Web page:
Anand Pendharkar Column: Yule love these trees

There is perceptible excitement in Mumbai with the Christmas season drawing nearer. Irrespective of their faith, Mumbaikars look forward to this penultimate festival, combined with New Year celebrations. While hoping there will be a nip in the air so they can flaunt their scarves and jackets, everyone is busy making year-end plans.

The urban wildlife is not oblivious of this flurry of activities. Many trees lining malls, restaurants and pubs get covered with bright blue, white, yellow and red lights. These lights take away noctural inhabitants like owls, bats, squirrels and roosting birds, besides distracting drivers on the road. The changed lighting may also affect ant colonies, spiders, honeybee combs, praying mantids, snails, geckos, tree frogs, crows, egrets, snakes, civets, mongoose and even humans living in the vicinity.

This format of decoration and lighting is common practise from Ganapati, Diwali, Eid, shopping festivals to anniversaries of political leaders. However in our excitement to celebrate, party, decorate and declare our joy, or simply advertise our wares, we disregard a basic courtesy of being a good ecological neighbour.

I do agree that a Christmas or Yule tree is a must for celebrations as it imparts a festive look to the place. But which is the Christmas tree?

To understand which trees qualify for the position, we must trace the ritual back to the era and place of origin, i.e. 15-16th Century or early modern Germany. Devout Christians put up these trees in their homes and decorated them with edible nuts and fruits. Through generations, illuminating these trees became fashionable and candles were used along with tassels and glittery objects. With the advent of electricity, light bulbs, LED strips, tubes and lanterns are used. There is, however, no clear global consensus on which tree qualifies as the Yule tree.

Since the tradition originated in the temperate Northern Hemisphere, local evergreen conifers such as pine, spruce and fir were preferred. But as the concept grew popular and spread across the world, including the tropics and the Southern Hemisphere, similar-looking conifers got added to the list of Christmas trees, viz. cedar (deodar), larch, cypress, juniper, yews, Sequoias and Araucarias. The requirements included needle-like leaves (conifers) to prevent loss of moisture from snow, naked fruits in the form of cones (gymnosperms) and evergreens. Our British rulers planted varieties of conifers suited to the local climates across the country.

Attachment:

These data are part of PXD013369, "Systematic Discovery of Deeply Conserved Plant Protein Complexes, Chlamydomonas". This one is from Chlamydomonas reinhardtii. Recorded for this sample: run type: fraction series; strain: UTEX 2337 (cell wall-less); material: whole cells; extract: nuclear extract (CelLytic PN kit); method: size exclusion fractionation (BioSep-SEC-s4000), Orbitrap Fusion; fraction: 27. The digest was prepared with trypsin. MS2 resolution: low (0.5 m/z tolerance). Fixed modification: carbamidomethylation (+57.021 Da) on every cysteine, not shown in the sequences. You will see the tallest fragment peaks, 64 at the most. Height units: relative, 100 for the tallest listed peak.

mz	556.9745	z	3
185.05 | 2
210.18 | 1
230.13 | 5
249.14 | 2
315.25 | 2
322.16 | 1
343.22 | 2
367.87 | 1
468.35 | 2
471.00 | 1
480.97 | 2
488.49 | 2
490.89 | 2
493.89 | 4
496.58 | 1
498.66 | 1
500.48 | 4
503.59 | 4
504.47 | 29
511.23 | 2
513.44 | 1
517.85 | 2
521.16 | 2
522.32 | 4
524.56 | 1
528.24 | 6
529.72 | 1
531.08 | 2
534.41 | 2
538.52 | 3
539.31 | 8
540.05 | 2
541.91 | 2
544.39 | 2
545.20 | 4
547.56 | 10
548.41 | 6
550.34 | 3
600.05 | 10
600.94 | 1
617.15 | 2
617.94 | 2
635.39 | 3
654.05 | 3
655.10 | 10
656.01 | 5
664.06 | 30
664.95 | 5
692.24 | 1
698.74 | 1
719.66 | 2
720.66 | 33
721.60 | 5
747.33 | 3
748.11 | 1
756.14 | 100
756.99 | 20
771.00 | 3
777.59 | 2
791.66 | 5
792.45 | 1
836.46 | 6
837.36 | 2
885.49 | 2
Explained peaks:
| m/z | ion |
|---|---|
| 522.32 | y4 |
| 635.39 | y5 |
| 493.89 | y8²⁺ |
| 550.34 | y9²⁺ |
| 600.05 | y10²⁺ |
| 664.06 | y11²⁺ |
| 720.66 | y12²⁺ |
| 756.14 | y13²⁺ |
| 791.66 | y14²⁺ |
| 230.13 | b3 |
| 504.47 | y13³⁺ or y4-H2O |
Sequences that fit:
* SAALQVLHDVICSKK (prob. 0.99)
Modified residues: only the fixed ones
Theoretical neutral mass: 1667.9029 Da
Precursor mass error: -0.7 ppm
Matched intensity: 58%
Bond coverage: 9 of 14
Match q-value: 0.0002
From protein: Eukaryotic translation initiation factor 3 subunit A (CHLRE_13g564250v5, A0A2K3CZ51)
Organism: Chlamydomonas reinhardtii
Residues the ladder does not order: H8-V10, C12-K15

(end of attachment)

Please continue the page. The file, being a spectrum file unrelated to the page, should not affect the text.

Mumbai’s coastal weather and low altitude wasn’t conducive to grow conifers, but the most primitive of the lot, 290-million-year-old araucarias, seems to be at home in Mumbai.

Thanks to its zigzag and dense branching, it earned the name of monkey-puzzle tree. Without much choice, they have became Mumbai’s Yule trees. They may not be a local species, but definitely bring charm and cheer to the locale they are grown in. Most gardens give them the central place of pride.

So, if you have an araucaria tree, remember that while decorating your yule tree, use ecologically non-disturbing materials such as coloured or shining papers, used bottles, ping-pong balls or anything that can be
recycled or re-used. So that the yule tide brings in cheer and happiness for all creatures that surround your Christmas tree.

Write in to Anand Pendharkar at sproutsonline@gmail.com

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